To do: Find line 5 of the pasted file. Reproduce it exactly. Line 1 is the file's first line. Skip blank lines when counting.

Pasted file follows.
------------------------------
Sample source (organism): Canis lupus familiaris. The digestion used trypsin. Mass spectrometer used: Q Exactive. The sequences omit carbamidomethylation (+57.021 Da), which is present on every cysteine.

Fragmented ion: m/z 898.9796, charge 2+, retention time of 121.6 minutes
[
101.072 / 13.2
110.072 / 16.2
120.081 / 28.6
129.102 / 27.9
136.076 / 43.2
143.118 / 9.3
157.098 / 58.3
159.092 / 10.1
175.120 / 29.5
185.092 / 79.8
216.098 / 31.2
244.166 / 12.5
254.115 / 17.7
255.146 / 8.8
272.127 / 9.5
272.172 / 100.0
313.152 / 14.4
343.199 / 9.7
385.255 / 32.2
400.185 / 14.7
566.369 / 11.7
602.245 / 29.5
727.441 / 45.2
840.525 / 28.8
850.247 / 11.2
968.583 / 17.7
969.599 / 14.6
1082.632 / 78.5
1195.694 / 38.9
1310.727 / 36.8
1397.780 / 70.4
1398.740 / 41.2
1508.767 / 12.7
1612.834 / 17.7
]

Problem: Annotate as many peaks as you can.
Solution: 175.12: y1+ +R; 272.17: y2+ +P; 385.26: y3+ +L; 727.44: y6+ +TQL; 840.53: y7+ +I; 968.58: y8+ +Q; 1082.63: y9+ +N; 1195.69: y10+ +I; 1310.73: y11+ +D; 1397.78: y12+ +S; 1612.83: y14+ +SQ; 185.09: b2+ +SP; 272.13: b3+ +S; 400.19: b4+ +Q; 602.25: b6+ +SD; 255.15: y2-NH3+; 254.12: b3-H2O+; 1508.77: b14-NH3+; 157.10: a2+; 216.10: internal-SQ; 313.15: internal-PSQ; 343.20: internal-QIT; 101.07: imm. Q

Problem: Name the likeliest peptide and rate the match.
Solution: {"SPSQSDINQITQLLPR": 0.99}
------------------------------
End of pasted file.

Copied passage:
110.072 / 16.2